All life travels the ribbon of asphalt that cuts through Mokong, Cameroon. The women carrying their onions to market atop their heads step aside when a car approaches. The occasional stray cow ambles down the center, chased by local herders. The men with logs balance jerkily, while an entire family wobbles precariously by on one bicycle. And children — so many children — dart across the pavement, keeping an eye on the cattle while kicking soccer balls back and forth. Vehicle in convoy of US Ambassador to UN kills boy in Cameroon. [more inside]
While the International Court of Justice in The Hague takes up a dispute between Kenya and Somalia over maritime oil and gas reserves this week, Human Rights Watch alleges that Kenya's plan to close the Dadaab refugee camp complex, amidst protest from Somalia, violates the UN's 1951 Refugee Convention, which requires that repatriation of refugees must be voluntary. Earlier this year Kenya's Interior Ministry announced that the camp, covering 50 km² (20 mi²) and home to nearly 300,000 people, would be closed by November. Ground was broken to construct the earliest portions of Dadaab in October 1991 by the United Nations High Commissioner for Refugees as a temporary measure to aid Somalis fleeing from their country's civil war, but as the years passed the site became home to refugees from other conflicts and to refugees from drought and famine, at its height holding more than half a million people. [more inside]
With East Africa facing its worst drought in 60 years, affecting more than 11 million people, the United Nations has declared a famine in the region for the first time in a generation. Alan Taylor's In Focus quickly brings home the scale of the suffering, with a link to the CNN article listing several ways to donate.
In 2010, Obama will have a miserable year, NATO may lose in Afghanistan, the UK gets a regime change, China needs to chill, India's factories will overtake its farms, Europe risks becoming an irrelevant museum, the stimulus will need an exit strategy, the G20 will see a challenge from the "G2", African football will unite Korea, conflict over natural resources will grow, Sarkozy will be unloved and unrivalled, the kids will come together to solve the world's problems (because their elders are unable), technology will grow ever more ubiquitous, we'll all charge our phones via USB, MBAs will be uncool, the Space Shuttle will be put to rest, and Somalia will be the worst country in the world. And so the Tens begin.
The Economist: The World in 2010. [more inside]
The Economist: The World in 2010. [more inside]
Compassionate Slavery. A representative of the World Trade Organization proposes foreign corporate "stewardship" of workers in Africa from the moment they are hired until they die, describing it as "the best available solution to African poverty, and the inevitable result of free-market theory".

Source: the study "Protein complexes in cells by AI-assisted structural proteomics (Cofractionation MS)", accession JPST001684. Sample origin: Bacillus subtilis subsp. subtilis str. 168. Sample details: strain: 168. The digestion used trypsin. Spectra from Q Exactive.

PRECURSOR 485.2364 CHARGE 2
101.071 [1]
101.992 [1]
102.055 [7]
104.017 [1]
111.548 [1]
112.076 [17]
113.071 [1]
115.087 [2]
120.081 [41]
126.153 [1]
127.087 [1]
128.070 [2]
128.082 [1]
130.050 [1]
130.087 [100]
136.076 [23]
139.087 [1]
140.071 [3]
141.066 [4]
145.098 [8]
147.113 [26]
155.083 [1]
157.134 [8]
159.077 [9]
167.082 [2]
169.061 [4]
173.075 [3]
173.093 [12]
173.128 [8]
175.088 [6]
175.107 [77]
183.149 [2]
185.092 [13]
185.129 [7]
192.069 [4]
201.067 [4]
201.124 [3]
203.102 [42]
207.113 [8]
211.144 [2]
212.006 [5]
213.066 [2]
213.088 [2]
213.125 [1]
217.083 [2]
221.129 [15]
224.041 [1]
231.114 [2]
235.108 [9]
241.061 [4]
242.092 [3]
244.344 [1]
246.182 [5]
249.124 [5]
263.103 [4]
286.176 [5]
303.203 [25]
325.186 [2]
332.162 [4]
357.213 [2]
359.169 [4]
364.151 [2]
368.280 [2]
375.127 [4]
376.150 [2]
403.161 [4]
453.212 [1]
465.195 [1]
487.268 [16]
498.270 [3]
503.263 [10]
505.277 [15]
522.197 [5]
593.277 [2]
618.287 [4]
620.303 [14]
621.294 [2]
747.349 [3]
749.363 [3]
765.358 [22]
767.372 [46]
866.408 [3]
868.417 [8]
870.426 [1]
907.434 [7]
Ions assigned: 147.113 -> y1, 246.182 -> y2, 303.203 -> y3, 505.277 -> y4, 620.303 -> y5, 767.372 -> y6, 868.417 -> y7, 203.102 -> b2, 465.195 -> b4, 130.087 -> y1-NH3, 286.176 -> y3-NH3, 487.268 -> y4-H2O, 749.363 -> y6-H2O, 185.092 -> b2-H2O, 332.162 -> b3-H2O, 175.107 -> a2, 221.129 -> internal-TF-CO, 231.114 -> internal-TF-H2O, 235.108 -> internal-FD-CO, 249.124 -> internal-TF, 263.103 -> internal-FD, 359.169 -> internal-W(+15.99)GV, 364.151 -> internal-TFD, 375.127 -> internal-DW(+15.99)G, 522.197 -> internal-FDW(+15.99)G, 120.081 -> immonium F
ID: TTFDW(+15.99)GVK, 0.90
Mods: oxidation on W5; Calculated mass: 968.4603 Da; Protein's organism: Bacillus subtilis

African AIDS Drug Plan Faces Collapse. The World Health Organization's Three by Five programme seeks to supply 3 million Africans with anti-HIV drugs by 2005. But it's in danger, due to lack of cash... and opposition from special interests who seem to be exerting influence over the U.S. government. According to Stephen Lewis, U.N. Special Envoy for AIDS in Africa, 'If Three by Five fails, as it surely will without the dollars, then there are no excuses left, no rationalisations to hide behind. There will only be the mass graves of the betrayed.'
Michael, aged 25, was abducted by Lord's Resistance Army rebels in northern Uganda. His captors beat him on the head with rifle-butts when he was no longer able to carry their loot and left him for dead. Government soldiers found him a week later. "Termites had started eating me alive," he recalls. Michael's is one of many personal testimonies published in When the sun sets, we start to worry..., a book launched Thursday by the UN Office for the Coordination of Humanitarian Affairs in conjunction with its Integrated Regional Information Networks. Using personal accounts and powerful black-and-white photographs, When the sun sets, we start to worry... aims to draw attention to the plight of more than a million Ugandan men, women and children whose present existence encompasses a degree of misery and horror seldom seen elsewhere.
But There's No Oil You Say? The humanitarian situation in northern Uganda is worse than in Iraq, or anywhere else in the world, a senior United Nations official has said. It is a moral outrage" that the world is doing so little for the victims of the war, especially children, says UN Under Secretary General for Humanitarian Affairs, Jan Egeland. The rebels routinely abduct children to serve as sex slaves and fighters. Thousands of children leave their houses in northern Uganda to sleep rough in the major towns, where they feel more safe from the threat of abduction by the Lord's Resistance Army (LRA). The United Nations [should] play a great role in scaling down the violence The LRA, under shadowy leader Joseph Kony, says it wants to rule Uganda according to the Biblical Ten Commandments. They often mutilate their victims, by cutting off their lips, noses or ears.
Did you know that... Aid fell in the 1990s—by nearly a third on a per capita basis in Sub-Saharan Africa? In Sub Saharan Africa, half the population lives on less than 1$ a day? At current rates Sub-Saharan Africa will not meet the poverty Goal until 2147? If all the food produced worldwide were distributed equally, every person would be able to consume 2,760 calories a day (hunger is defined as consuming fewer than 1,960 calories a day)? These and more facts can be found in the 2003 UN Human Development Report.
"We can only watch the slaughter, say UN troops" in the Congo - where machetes are turned into weapons of mass destruction - the hobbled UN presses for action, and the US and Major US Media outlets take no notice.